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Elio Villafranca: The Source In Between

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AAJ: Your recent album, The Source In Between, there were about four or five years in between albums and there's a big stylistic change on this album. It's much more focused on swing and has a much more modern jazz compositional approach. What inspired you to move in that direction?

EV: Well after the Encantations CD, I started working with Pat Martino. I was touring with him with Marc Egan on bass and Eric Alexander on sax—that's how I met Eric. And then, you know, working with Pat is kind of like a tough seat. Pat's compositions are challenging in his own "Pat" way. Very challenging, and they make you think; make you consider music in a different way. Not only by playing, but always when we finished a show, we'd sit down at the hotel. And, I don't know, it could be in Belgium or whatever, in Italy. We'd sit down in the lobby and then Pat would launch into talking to us and telling us about what his musical approach is, or what his experience was, painting diagrams and it's very interesting. We're just sitting around trying to understand his head.

And then at the same time, I started listening more and more to Ornette Coleman. I got his whole compilation, and I started to listen. And not only listen, but I started to read the things that he would say, and there was something that really, really impressed me about his approach. He said that he was more interested in hearing everybody's independent voice than making all his music even. He didn't say it specifically in those words, but basically, that's what he was trying to say. If you have a quintet with two horns, they're trying to match the melody and make it sound like one voice. But he had completely the opposite philosophy. He thought, when I give you the melody, I want you to play the it the way that you play it. And I want the other instruments to play the melody the way that they play it.

I don't want you to sound like me, I want you to sound like you. And in terms of music, he wasn't really so much caught up into perfection in that way. He always wanted to be really spontaneous, he wanted to be really organic—what you play is what you play. And I really like that approach, especially his harmonic approach and everything.

I was also really thinking, the whole thing about Latin jazz, jazz, and all that—I always felt that I could feel the music both ways. Take for example, "Cacique," from my first CD. You've got all those batas behind it. But if you eliminate the bata, it's like a jazz feel type of situation.

And that's how I usually play around with music, and that's how I started to really write the album. Between the concepts of letting everybody just play the music and just feel the music in whatever way they wanted to feel it and not to write a lot of complicated parts. Write the parts more in a way that people could have their own way of playing it. And also at the same time, create a music that's in my head, I could feel it both ways. The whole entire album, I could do a completely different version—a straight ahead Latin jazz version with the conga and everybody else. And I could do that with most of the music in the album, and I would feel very comfortable. There's nothing that I would have to change. I wouldn't need to change the phrasing from the melody, I wouldn't need to change anything, I'd just do it. And that's why I did two takes of "The Source In Between," and I put the percussion on the second track, to kind of make people think that, oh yeah, wow, this could be also heard this way.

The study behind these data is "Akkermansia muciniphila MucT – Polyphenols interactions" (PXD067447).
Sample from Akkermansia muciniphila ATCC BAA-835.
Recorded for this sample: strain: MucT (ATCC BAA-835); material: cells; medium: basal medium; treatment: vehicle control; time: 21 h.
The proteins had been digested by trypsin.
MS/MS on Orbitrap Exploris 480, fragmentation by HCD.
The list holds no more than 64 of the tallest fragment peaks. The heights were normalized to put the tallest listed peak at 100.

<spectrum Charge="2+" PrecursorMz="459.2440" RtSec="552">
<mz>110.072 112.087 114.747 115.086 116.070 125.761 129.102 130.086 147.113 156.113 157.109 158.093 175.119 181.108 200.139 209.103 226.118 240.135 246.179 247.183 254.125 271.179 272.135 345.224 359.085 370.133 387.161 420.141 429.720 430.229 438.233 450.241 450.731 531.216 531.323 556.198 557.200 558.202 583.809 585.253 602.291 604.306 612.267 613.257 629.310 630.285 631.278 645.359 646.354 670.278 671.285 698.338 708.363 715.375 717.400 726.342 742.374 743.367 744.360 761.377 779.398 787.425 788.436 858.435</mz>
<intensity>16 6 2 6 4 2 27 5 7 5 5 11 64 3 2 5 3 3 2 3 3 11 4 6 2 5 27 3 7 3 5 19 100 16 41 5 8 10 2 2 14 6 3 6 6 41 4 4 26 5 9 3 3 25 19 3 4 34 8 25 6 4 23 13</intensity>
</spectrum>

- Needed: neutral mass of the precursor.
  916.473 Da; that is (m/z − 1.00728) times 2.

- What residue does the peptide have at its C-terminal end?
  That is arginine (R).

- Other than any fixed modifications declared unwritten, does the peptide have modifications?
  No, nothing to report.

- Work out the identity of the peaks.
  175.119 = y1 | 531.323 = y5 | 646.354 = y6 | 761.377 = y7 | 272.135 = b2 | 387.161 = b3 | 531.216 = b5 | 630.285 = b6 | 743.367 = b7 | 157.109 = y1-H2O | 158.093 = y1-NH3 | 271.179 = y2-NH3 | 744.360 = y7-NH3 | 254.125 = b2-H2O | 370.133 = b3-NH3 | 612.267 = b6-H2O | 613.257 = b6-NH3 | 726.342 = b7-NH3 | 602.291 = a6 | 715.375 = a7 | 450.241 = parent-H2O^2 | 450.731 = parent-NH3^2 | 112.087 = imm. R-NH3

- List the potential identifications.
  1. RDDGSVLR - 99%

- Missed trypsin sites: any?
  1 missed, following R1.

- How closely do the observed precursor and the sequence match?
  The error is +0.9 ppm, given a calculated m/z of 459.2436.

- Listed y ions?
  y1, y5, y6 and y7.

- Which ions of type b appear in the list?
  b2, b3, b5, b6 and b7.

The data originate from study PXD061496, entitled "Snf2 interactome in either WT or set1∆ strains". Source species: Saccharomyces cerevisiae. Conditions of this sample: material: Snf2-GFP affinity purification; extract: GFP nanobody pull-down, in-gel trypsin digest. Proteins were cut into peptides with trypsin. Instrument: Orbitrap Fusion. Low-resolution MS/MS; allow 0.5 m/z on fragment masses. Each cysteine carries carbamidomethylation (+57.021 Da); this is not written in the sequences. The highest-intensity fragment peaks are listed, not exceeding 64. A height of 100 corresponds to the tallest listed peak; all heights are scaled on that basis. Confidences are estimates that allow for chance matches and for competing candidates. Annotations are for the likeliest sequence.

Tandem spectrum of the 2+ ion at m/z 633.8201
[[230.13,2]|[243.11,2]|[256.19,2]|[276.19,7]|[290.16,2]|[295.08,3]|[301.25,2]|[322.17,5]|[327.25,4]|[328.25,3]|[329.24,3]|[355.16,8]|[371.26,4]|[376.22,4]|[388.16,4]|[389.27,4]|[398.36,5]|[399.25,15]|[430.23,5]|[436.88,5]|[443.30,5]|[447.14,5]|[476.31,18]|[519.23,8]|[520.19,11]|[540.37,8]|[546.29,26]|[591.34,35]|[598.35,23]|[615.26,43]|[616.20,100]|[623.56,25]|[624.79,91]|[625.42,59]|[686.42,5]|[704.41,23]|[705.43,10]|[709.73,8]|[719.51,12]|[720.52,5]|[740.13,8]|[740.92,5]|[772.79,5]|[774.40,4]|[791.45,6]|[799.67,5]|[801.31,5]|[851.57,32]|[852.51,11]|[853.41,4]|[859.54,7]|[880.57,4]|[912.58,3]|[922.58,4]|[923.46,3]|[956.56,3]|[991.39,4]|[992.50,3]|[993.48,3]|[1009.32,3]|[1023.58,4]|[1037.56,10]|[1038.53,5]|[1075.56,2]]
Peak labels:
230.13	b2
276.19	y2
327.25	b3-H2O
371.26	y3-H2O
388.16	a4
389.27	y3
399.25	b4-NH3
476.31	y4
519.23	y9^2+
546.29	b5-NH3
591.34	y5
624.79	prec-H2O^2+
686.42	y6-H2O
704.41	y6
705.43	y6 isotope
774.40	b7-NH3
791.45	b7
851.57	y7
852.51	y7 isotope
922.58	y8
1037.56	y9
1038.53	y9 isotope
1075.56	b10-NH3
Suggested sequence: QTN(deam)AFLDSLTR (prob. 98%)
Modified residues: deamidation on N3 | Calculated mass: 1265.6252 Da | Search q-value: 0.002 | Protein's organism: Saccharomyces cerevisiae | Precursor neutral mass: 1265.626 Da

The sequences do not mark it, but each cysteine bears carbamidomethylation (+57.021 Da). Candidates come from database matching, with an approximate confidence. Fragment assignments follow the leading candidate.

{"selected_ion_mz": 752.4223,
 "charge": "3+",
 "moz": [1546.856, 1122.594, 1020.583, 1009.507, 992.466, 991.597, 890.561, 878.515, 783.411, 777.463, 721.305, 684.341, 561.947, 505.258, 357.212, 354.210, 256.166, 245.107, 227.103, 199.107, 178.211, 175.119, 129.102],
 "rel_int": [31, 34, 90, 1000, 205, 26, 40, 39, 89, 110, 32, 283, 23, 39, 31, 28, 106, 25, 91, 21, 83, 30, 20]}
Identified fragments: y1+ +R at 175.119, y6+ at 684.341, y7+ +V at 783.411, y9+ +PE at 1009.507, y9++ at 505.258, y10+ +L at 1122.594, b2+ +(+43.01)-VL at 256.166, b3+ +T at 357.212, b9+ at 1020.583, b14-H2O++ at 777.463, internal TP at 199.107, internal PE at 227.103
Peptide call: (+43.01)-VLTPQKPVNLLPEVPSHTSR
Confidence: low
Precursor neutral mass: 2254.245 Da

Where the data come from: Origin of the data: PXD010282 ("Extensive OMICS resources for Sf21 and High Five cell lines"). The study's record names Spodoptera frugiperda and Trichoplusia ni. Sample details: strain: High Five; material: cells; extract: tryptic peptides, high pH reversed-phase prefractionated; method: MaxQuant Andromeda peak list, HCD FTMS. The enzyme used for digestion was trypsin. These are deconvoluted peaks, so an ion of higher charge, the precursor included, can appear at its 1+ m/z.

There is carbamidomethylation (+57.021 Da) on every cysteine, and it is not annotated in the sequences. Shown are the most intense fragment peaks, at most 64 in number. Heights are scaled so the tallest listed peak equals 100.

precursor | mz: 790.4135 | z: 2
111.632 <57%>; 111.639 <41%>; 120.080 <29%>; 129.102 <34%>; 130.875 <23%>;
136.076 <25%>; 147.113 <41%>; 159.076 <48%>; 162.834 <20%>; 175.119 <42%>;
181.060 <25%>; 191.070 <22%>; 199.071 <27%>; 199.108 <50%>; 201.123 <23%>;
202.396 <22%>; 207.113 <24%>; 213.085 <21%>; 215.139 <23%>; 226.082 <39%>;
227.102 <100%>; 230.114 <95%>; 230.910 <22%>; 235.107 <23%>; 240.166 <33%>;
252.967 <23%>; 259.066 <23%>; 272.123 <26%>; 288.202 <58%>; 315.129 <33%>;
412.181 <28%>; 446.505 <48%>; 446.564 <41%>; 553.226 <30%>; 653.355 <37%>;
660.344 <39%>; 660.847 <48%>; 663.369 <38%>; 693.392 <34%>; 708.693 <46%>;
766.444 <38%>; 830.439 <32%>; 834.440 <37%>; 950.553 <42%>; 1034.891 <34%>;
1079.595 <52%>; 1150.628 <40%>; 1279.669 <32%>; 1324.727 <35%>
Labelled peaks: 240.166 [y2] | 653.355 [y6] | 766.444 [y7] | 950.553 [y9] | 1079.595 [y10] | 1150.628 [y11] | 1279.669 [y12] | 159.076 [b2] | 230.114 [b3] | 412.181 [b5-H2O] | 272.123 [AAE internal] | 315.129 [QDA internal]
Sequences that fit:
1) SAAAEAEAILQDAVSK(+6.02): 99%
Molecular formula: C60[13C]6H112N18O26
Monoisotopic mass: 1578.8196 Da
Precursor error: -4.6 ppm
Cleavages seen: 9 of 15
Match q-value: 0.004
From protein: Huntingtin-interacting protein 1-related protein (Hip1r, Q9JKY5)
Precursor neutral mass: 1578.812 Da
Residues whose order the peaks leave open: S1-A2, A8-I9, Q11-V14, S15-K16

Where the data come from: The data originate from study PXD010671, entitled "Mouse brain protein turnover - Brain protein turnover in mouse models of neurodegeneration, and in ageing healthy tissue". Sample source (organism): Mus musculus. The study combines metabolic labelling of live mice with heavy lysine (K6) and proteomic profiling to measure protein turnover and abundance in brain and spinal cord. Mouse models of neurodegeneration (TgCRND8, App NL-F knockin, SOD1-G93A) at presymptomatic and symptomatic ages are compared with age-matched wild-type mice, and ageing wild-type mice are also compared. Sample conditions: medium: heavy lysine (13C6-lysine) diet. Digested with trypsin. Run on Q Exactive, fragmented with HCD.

AAJ: I thought that was a really interesting contrast. You got such as perfect title for that—"The Source In Between"—where the music does kind of flow between and the way that it's made clear between the two tracks is incredible. Another track that I saw balancing these two worlds is the "Oddua Suite," because I really hear that distinct connection to a Coltrane spirituality, and at the same time, you're referencing Santeria in there. Is there a background behind that piece?

EV: The background behind that piece is exactly that. There was a time that I wanted to do an album of solely Afro-Cuban pieces like that and just put them into jazz. And I started doing that—I started writing a few pieces, but somewhere down the line I abandoned that. Not that I abandoned that concept, but I didn't really finish. But I always wanted to do a whole album that is based on Afro-Cuban music, but transfer those melodies into jazz. Actually, I did a show in Philadelphia that was called Dahomenian Kututo Suite—that was one of the concerts that I played at The Painted Bride where there was a really big ensemble.

I played all music from Arara but put it into jazz; you know, with guitar, trumpet, sax, percussion, and drums, and everything. It was mostly done in Cuban jazz style. I changed the harmonies of the songs, I kind of completely changed everything, but using the same concept of the Arara music. I always have been interested in doing that, because that's the way that I hear the music. I don't hear it one way or another, I kind of hear it both ways. And you know, Cuban music and jazz have a very close relationship. Because, when you hear jazz, you basically hear the subdivision of the three—the 6/8 subdivision type. Sometimes we say like, "Oh yeah, jazz, it has a background in African music." But a lot of people never really think how that connection works. You know, and they just see it as a separate thing. Everybody knows that it's connected, but they just refer to it as that. In terms of music, a lot of people don't really know why this is connected to that, and they don't realize it's because of the way that it feels, you know. It has the same feeling.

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